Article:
– T

Lee Clarke · 8th January, 2016 at 12:18 pm

Hi, I’m a bowel cancer survivor now with an Ileostomy and your videos have been really helpful. I just wanted to thank you for going into so much detail.


    ThailaSkye · 8th January, 2016 at 12:20 pm

    Awh you’re welcome, Lee! Glad they have been helpful! πŸ™‚ Hope you’re doing okay!
    – T

Karen Keloid · 15th April, 2016 at 11:04 am

Hi thalia
I recently had a permanent ileostomy and protecting and was wondering with your experience whether you wear support underwear from the ostomy companies as I was told I should wear it to prevent hernias. The undwear is like a wet suit (lol)

I love your you tube videos and have had great support/comfort from them the past few weeks.
Thank you

    ThailaSkye · 17th April, 2016 at 6:53 pm

    Hi Karen, thanks so much for your comment! I use Vanilla Blush for all my underwear, swimwear and support-wear. Highly recommended! Thanks so much for the kind words too πŸ™‚
    – T

susan Barry · 26th August, 2016 at 7:56 pm

Hi Thaila, it was great to find your video on facebook this morning, it’s fantastic that you can get out there, and share your experiences. Like you, when I first had my op in in 2012, I didn’t want to look at it, but before I left hospital, I had taken to `Tim` like a duck to water, yes, I’ve named my stoma Tim πŸ™‚ :-), then in 2014 I had my rectum and anus removed. I suffered with ulcerative colitis, and it had taken over my life, then it became a matter of life or death so to speak, I might not have been here, had I not been advised to have the op, so Tim saved my life. I look forward to seeing more of your blogs. Take care brave girl xxx

    ThailaSkye · 26th August, 2016 at 9:21 pm

    Thank you Susan! I’m glad to hear Tim has made your life better! πŸ™‚
    – T

Georgia · 6th September, 2016 at 5:16 pm

Hi Thaila,
I just wanted to say thank you for all you do. My UC has recently got much worse and my body stopped responding to the meds the way it used to. I’ve been dreading my appt. with my Gastroenterologist in case she says there’s too much damage this time and removing my colon is my only choice. An ostomy felt like the end of the world.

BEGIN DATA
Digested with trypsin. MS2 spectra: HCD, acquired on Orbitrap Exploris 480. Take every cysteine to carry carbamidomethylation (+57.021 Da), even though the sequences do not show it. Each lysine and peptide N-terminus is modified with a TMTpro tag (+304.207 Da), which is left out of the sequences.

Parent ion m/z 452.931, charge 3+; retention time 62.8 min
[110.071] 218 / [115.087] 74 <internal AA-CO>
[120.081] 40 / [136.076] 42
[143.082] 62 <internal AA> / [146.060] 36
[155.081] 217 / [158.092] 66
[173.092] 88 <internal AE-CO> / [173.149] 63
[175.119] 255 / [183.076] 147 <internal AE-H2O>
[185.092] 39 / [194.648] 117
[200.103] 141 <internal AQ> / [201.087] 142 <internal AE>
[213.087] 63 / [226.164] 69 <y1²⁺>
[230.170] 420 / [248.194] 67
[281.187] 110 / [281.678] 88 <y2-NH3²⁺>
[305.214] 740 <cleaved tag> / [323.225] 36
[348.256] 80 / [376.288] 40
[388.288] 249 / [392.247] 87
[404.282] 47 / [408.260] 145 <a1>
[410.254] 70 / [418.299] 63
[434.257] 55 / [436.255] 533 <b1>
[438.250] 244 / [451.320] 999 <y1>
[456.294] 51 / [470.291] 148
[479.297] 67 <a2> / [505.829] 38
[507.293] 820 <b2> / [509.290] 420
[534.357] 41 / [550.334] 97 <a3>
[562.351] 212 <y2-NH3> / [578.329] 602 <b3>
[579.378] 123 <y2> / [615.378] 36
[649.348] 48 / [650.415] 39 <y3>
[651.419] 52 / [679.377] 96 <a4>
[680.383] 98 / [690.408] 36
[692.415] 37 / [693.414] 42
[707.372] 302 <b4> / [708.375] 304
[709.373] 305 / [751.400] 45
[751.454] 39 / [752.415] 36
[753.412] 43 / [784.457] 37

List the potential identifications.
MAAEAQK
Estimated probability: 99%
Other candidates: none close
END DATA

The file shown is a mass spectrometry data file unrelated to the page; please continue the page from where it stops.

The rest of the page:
I discovered your youtube channel when I was doing some research and I feel you lifted a weight off of me. Like a beacon of light telling me it’ll be okay, so thank you x.

    ThailaSkye · 6th September, 2016 at 5:28 pm

    Oh wow! Firstly thank you so much for the kind words! I certainly feel that it was the best decision I could have made and life with a stoma isn’t limited at all – in fact, it’s given me my life back! Have you had your appt yet? Would love it if you kept me updated on your journey!
    Best wishes,
    – T

      Georgia · 12th September, 2016 at 2:45 am

      Sorry, I just saw you replied!
      Appointment was on Friday and it went pretty well. I’m now on a new course of medication to hopefully get things under control. I think because I’m young she wants to keep surgery off the table for as long as possible, but I’m honestly starting to feel like unless we can to find a way completely treat it with meds, surgery might just be better. Or maybe I just feel like this because I’ve had a bad day, and when things get better I’ll change my mind!
      Either way, stoma or not I’ll definitely keep following you, I adore your videos, keeping up with your life through the vlogs has been lots of fun, and I’m looking forward to the Lindy Bop look-book! x.

Trevor · 4th December, 2016 at 9:46 am